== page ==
Tour Guide: Baja Sur Outback
Irony was not lost on Elizabeth Seward when she climbed into a Hummer to take an eco-tour through the Mexican outback. But the rugged terrain in Baja Sur, while being tough to navigate, offers hidden delights.
Baja California Sur swells with tourism, despite the drug cartel wars intimidating those watching the news everywhere–or at least in the U.S. The state’s pristine beaches draw in vacationers from around the globe. They’re hooked on the teal waters, dolphin-gazing, rocky landscape, and perfect weather. But I never hear anyone talk about the Baja Sur outback.
The outback is in Australia right? Well, not if the trip I recently took, on the southern stretch of Mexico’s peninsula, is any point of reference. I was invited to embark on one of the most ironic adventures I’ve experienced so far: a drive through the Mexican outback to the organic farm Rancho La Verdad… via Hummer. At 60 gallons of fuel wasted every 20 miles or so, I couldn’t quite grasp the concept of taking a Hummer as an eco-enlightening adventure. But with my interest piqued, I slathered on my 70 proof sunblock for the day and did something I never suspected I’d do in Baja Sur–I turned away from the crystal blue waters and drove off into the desert mountains. I quickly learned that the sun beats down so abrasively on the terrain that the area’s only ‘river’ reminds me of a dried up creek that ran, or tried to run, behind my house in Ohio growing up.
The hawks sound like pre-climatic death-whistles in a western movie in this area of Baja Sur. And as analogies would have it, the area I explored with the company, Baja Outback, was, in fact, the set for the movie, Troy. If you’ve seen the film you can be assured that not much was altered from what is an everyday reality for the few daring to live in this seemingly post-apocalyptic graveyard. Coyotes hang dead from already dying trees–a kill and show tactic embraced by local farmers desperate to drive the culprits away from their prized livestock. But beneath the dried and aging shell of the Baja Sur outback, life flourishes–secretly.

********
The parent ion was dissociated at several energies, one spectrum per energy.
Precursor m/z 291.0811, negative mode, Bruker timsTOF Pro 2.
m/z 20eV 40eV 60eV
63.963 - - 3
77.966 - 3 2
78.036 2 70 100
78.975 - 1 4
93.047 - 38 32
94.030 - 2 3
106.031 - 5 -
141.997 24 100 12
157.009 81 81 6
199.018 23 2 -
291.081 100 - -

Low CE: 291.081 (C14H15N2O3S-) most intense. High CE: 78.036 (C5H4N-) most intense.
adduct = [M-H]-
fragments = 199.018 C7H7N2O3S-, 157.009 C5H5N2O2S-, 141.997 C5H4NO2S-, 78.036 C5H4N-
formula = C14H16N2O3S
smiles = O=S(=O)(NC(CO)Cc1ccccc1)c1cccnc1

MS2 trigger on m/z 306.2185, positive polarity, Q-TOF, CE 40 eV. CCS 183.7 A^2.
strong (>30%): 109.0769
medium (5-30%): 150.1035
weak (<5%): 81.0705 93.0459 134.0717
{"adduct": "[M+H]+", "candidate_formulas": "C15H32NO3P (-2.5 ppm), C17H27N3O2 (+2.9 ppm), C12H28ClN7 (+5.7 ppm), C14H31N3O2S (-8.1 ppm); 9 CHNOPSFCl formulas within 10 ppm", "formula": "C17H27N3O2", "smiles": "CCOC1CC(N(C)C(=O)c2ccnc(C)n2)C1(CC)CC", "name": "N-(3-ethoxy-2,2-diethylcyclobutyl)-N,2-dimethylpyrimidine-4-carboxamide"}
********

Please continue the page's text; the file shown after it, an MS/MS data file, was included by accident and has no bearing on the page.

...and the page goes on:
I had a well-versed guide who was intent on teaching me about the elusive life forms of the outback. He cut open one succulent and rubbed its aloe on his skin as sunblock. Then he reached down to show me a cactus whose flowers blossomed into a common local cure for life-threatening ailments. The occasional goat or cow would peek its head out at us from the thorny bushes as we passed by on their territory, spitting dust from our monster truck in their faces. But it didn’t take me long on these roads to realize just why we had to drive a Hummer: no other vehicle, perhaps with the exception of an army tank, would have a fair shot at making it through the impossibly winding and rocky roads.
After trekking through the hot sands for over an hour, we came upon an oasis — Rancho La Verdad — its elaborate greenery a incredible surprise. The farm, owned by an aging married pair, is a way of life for the couple. Every kind of fruit you can imagine finds its home on these lands where wine is perfected, milk and cheeses are made, and thick leaves shade the farm from the reality of the scorching Baja outback. Goats, cows, dogs, geese, and chicken call this plot of land home. Some years, the farm yields so much produce that they share their luck with their less fortunate neighbors in the outback, some of whom live only on a mattress in the wilderness without a single wall to protect them from the grim heat.
Without employing any pesticide or herbicide, this farm survives in one of the toughest farmlands on the planet. It makes me wonder why all of our farms aren’t organic, but even the most amateur knowledge of capitalism answers that question, sadly.
- Nat Geo Expeditions
Despite the wasted fuel, there was much gained through this trip through the outback. How to greenly argue the compromise of the gas for the experience requires more tact than I have, but for the inquisitive mind, I would support a shared or eco-upgraded vehicle approach, even if in a Hummer, as a means to an end for this once-in-a-lifetime experience.
Photos: Above, Baja Outback; Below, Elizabeth Seward